This paper examines the ontological commitments of the second-order language of arithmetic and argues that they do not extend beyond the first-order language. Then, building on an argument by George Boolos, we develop a Tarski-style definition of a truth predicate for the second-order language of arithmetic that does not involve the assignment of sets to second-order variables but rather uses the same class of assignments standardly used in a definition for the first-order language.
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  8. Dougal Blyth (2000). Platonic Number in the Parmenides and Metaphysics XIII. International Journal of Philosophical Studies 8 (1):23 – 45.
    I argue here that a properly Platonic theory of the nature of number is still viable today. By properly Platonic, I mean one consistent with Plato's own theory, with appropriate extensions to take into account subsequent developments in mathematics. At Parmenides 143a-4a the existence of numbers is proven from our capacity to count, whereby I establish as Plato's the theory that numbers are originally ordinal, a sequence of forms differentiated by position. I defend and interpret Aristotle's report of a Platonic (...)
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  9. Andrew Boucher, The Existence of Numbers (Or: What is the Status of Arithmetic?) By V2.00 Created: 11 Oct 2001 Modified: 3 June 2002 Please Send Your Comments to Abo. [REVIEW]
    I begin with a personal confession. Philosophical discussions of existence have always bored me. When they occur, my eyes glaze over and my attention falters. Basically ontological questions often seem best decided by banging on the table--rocks exist, fairies do not. Argument can appear long-winded and miss the point. Sometimes a quick distinction resolves any apparent difficulty. Does a falling tree in an earless forest make noise, ie does the noise exist? Well, if noise means that an ear must be (...)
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  10. Otávio Bueno & Øystein Linnebo (eds.) (2009). New Waves in Philosophy of Mathematics. Palgrave Macmillan.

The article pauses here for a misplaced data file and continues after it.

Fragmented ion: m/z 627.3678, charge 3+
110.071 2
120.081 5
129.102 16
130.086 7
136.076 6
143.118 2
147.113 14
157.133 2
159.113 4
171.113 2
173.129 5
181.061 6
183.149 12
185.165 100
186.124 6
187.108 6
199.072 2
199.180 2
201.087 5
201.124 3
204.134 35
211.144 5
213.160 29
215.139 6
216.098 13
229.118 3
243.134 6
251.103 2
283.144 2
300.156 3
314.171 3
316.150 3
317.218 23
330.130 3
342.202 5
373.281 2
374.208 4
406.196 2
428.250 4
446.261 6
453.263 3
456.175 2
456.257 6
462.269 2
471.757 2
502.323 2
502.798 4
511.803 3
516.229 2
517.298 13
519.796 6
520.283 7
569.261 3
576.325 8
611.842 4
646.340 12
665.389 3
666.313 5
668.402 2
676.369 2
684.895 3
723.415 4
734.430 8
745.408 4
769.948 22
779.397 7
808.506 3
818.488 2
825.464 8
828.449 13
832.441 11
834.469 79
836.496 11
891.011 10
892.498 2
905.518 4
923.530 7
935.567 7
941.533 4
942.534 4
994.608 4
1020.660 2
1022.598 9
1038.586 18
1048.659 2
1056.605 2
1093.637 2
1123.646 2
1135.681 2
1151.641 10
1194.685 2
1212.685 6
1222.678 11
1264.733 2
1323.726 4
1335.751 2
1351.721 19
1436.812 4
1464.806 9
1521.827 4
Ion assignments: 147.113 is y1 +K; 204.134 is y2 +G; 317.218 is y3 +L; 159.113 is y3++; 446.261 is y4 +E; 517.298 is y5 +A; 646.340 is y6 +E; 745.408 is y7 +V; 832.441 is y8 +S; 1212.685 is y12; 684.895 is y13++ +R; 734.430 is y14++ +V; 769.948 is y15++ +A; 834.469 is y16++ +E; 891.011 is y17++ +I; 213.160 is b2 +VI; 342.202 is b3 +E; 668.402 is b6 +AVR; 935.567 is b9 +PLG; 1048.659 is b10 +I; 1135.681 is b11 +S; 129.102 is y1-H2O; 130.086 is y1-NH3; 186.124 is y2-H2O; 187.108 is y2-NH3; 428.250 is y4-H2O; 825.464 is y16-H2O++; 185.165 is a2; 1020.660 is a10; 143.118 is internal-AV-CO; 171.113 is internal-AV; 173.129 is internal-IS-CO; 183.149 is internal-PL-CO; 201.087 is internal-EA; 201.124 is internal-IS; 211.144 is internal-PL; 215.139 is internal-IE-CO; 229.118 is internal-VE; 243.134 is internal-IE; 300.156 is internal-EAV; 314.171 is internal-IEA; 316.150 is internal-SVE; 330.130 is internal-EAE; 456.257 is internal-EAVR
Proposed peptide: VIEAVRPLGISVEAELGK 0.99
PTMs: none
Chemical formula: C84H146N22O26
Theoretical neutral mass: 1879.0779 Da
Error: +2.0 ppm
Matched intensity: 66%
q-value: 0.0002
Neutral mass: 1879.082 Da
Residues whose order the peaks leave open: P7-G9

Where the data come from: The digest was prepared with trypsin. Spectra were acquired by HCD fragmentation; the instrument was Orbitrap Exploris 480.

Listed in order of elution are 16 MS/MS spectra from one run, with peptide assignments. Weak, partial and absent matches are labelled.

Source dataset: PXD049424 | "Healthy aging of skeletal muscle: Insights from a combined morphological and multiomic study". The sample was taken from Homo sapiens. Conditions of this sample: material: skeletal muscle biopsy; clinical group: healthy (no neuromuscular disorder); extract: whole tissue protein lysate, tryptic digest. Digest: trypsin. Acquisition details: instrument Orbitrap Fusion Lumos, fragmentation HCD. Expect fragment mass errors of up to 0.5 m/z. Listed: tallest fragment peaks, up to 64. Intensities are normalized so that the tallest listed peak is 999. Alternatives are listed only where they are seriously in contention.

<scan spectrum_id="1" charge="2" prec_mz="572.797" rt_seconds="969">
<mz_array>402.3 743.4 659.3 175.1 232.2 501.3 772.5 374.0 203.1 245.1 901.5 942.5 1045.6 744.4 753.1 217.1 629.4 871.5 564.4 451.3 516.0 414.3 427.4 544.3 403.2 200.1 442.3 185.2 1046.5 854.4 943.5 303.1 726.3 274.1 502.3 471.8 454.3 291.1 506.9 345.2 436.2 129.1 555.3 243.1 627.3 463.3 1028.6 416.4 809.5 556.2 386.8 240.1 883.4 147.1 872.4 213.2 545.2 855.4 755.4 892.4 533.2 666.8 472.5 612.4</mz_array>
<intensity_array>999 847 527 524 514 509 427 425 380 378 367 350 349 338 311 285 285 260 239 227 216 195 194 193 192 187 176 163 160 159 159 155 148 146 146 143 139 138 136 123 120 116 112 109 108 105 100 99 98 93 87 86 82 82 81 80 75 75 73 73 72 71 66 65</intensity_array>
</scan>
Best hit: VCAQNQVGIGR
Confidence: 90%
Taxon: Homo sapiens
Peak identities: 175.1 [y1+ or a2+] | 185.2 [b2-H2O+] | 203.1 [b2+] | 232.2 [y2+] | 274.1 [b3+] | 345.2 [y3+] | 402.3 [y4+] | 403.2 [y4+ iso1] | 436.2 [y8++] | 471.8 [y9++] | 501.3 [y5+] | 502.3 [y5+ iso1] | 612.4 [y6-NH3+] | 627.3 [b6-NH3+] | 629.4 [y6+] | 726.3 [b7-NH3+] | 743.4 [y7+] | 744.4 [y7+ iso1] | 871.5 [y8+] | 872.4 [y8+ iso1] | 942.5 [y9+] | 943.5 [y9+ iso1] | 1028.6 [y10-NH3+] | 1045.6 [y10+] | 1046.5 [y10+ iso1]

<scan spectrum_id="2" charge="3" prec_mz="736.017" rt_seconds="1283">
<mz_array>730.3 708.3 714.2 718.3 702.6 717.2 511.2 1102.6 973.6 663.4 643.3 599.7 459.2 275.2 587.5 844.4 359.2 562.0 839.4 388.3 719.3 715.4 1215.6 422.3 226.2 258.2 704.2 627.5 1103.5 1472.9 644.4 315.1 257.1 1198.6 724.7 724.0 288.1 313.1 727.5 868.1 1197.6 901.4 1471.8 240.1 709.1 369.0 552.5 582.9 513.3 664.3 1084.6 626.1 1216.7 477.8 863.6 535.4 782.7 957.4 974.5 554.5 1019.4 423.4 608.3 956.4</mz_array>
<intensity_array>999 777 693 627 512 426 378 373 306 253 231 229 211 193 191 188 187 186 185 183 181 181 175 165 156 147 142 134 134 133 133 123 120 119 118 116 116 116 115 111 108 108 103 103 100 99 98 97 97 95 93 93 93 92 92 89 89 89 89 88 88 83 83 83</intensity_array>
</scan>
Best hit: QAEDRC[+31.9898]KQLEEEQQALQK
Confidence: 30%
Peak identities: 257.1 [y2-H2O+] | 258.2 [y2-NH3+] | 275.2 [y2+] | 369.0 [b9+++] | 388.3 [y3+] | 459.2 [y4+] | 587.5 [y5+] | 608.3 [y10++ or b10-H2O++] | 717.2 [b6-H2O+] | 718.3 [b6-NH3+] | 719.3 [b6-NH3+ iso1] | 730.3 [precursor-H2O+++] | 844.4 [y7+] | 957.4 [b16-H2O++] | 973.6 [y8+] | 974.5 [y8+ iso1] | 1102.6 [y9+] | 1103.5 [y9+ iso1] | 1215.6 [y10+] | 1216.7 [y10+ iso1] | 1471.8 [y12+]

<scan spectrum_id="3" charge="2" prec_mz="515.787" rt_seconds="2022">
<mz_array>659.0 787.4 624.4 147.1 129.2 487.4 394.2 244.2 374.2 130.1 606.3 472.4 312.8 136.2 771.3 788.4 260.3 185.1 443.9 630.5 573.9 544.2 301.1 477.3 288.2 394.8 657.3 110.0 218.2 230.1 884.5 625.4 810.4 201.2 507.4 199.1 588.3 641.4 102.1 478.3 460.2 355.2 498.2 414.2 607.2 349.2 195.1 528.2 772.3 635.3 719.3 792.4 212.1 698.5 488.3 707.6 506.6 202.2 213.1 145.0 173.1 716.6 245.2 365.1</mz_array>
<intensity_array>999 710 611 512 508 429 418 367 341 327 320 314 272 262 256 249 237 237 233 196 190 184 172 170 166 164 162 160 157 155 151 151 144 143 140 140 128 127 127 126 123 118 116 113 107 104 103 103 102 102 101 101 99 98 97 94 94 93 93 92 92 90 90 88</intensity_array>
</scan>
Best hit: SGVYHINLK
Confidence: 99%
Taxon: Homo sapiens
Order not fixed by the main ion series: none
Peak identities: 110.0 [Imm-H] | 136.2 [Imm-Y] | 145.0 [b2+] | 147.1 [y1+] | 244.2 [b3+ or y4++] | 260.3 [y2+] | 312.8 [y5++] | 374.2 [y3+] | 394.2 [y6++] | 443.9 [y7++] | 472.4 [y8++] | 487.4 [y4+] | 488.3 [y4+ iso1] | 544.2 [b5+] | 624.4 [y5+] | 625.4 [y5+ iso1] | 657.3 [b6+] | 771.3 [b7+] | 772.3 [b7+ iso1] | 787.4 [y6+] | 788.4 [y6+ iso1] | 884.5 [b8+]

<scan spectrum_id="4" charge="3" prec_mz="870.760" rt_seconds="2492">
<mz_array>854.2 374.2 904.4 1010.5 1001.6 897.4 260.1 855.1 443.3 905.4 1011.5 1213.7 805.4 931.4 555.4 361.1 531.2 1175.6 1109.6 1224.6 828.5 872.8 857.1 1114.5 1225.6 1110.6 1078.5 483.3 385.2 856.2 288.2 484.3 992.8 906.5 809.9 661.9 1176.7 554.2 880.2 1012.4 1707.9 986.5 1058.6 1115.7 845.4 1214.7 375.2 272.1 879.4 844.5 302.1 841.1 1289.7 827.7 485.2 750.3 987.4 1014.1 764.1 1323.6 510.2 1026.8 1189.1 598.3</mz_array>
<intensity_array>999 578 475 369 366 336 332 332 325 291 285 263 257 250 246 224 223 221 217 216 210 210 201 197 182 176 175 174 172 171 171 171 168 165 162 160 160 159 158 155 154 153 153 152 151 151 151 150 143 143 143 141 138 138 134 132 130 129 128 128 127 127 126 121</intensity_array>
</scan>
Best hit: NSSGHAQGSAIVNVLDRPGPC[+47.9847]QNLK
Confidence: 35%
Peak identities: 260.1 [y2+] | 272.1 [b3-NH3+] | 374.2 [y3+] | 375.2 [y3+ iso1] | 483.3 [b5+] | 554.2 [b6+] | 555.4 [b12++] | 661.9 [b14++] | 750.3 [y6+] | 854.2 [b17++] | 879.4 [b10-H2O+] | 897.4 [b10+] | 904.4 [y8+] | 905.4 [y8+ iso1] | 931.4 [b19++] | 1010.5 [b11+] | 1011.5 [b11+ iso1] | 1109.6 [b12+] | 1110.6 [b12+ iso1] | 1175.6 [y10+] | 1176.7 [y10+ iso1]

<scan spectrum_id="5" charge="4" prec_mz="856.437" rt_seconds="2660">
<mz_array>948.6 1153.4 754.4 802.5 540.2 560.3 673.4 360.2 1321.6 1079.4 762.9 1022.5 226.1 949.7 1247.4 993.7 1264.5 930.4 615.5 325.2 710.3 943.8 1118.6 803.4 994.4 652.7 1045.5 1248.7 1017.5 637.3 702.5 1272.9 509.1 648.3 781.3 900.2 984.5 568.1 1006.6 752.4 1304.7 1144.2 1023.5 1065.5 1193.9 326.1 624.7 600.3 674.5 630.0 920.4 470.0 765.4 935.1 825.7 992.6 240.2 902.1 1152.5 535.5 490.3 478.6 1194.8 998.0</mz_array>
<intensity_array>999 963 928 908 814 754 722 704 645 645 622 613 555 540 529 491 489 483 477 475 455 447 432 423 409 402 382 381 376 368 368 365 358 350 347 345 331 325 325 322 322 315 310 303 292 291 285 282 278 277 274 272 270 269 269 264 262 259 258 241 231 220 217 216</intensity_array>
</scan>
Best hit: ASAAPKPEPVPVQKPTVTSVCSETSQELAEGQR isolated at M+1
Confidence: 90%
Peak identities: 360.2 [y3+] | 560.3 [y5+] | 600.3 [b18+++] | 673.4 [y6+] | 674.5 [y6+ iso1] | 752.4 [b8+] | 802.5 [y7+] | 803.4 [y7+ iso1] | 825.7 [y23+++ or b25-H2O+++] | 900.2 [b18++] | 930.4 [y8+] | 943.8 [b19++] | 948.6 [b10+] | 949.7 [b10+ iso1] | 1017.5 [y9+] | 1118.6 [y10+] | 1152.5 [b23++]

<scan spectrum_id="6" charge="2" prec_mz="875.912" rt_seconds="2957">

Thirteen up-and-coming researchers in the philosophy of mathematics have been invited to write on what they take to be the right philosophical account of mathematics, examining along the way where they think the philosophy of mathematics is and ought to be going. A rich and diverse picture emerges. Some broader tendencies can nevertheless be detected: there is increasing attention to the practice, language and psychology of mathematics, a move to reassess the orthodoxy, as well as inspiration from philosophical logic.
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  11. Piotr Błaszczyk (2004). O przedmiocie matematycznym. Filozofia Nauki 2 (1):45-59.
    In this paper we show that the field of the real numbers is an intentional object in the sense specified by Roman Ingarden in his Das literarische Kunstwer and Der Streit um die Existenz der Welt. An ontological characteristics of a classic example of an intentional object, i.e. a literary character, is developed. There are three principal elements of such an object: the author, the text and the entity in which the literary character forms the content. In the case of (...)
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  12. Patrick Caldon & Aleksandar Ignjatović (2005). On Mathematical Instrumentalism. Journal of Symbolic Logic 70 (3):778 - 794.
    In this paper we devise some technical tools for dealing with problems connected with the philosophical view usually called mathematical instrumentalism. These tools are interesting in their own right, independently of their philosophical consequences. For example, we show that even though the fragment of Peano's Arithmetic known as IΣ₁ is a conservative extension of the equational theory of Primitive Recursive Arithmetic (PRA). IΣ₁ has a super-exponential speed-up over PRA. On the other hand, theories studied in the Program of Reverse Mathematics (...)